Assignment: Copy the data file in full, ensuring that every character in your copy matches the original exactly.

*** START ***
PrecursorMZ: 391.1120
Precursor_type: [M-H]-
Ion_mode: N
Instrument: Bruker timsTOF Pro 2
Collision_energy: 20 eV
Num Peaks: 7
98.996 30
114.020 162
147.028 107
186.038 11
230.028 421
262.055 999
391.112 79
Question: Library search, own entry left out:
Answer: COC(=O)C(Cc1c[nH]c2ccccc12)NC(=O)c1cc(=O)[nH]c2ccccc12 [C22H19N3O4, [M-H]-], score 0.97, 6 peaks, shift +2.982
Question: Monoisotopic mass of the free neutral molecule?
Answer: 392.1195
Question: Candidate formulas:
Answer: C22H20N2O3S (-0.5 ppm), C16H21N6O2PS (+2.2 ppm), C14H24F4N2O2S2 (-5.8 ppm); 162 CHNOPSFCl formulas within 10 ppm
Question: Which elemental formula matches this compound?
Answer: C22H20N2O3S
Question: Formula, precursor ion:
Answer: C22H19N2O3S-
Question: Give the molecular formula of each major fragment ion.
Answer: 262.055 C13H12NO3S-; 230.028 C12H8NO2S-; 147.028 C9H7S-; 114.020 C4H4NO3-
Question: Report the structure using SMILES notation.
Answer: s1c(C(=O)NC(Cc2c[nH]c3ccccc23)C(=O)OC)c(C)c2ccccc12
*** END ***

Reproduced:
PrecursorMZ: 391.1120
Precursor_type: [M-H]-
Ion_mode: N
Instrument: Bruker timsTOF Pro 2
Collision_energy: 20 eV
Num Peaks: 7
98.996 30
114.020 162
147.028 107
186.038 11
230.028 421
262.055 999
391.112 79
Question: Library search, own entry left out:
Answer: COC(=O)C(Cc1c[nH]c2ccccc12)NC(=O)c1cc(=O)[nH]c2ccccc12 [C22H19N3O4, [M-H]-], score 0.97, 6 peaks, shift +2.982
Question: Monoisotopic mass of the free neutral molecule?
Answer: 392.1195
Question: Candidate formulas:
Answer: C22H20N2O3S (-0.5 ppm), C16H21N6O2PS (+2.2 ppm), C14H24F4N2O2S2 (-5.8 ppm); 162 CHNOPSFCl formulas within 10 ppm
Question: Which elemental formula matches this compound?
Answer: C22H20N2O3S
Question: Formula, precursor ion:
Answer: C22H19N2O3S-
Question: Give the molecular formula of each major fragment ion.
Answer: 262.055 C13H12NO3S-; 230.028 C12H8NO2S-; 147.028 C9H7S-; 114.020 C4H4NO3-
Question: Report the structure using SMILES notation.
Answer: s1c(C(=O)NC(Cc2c[nH]c3ccccc23)C(=O)OC)c(C)c2ccccc12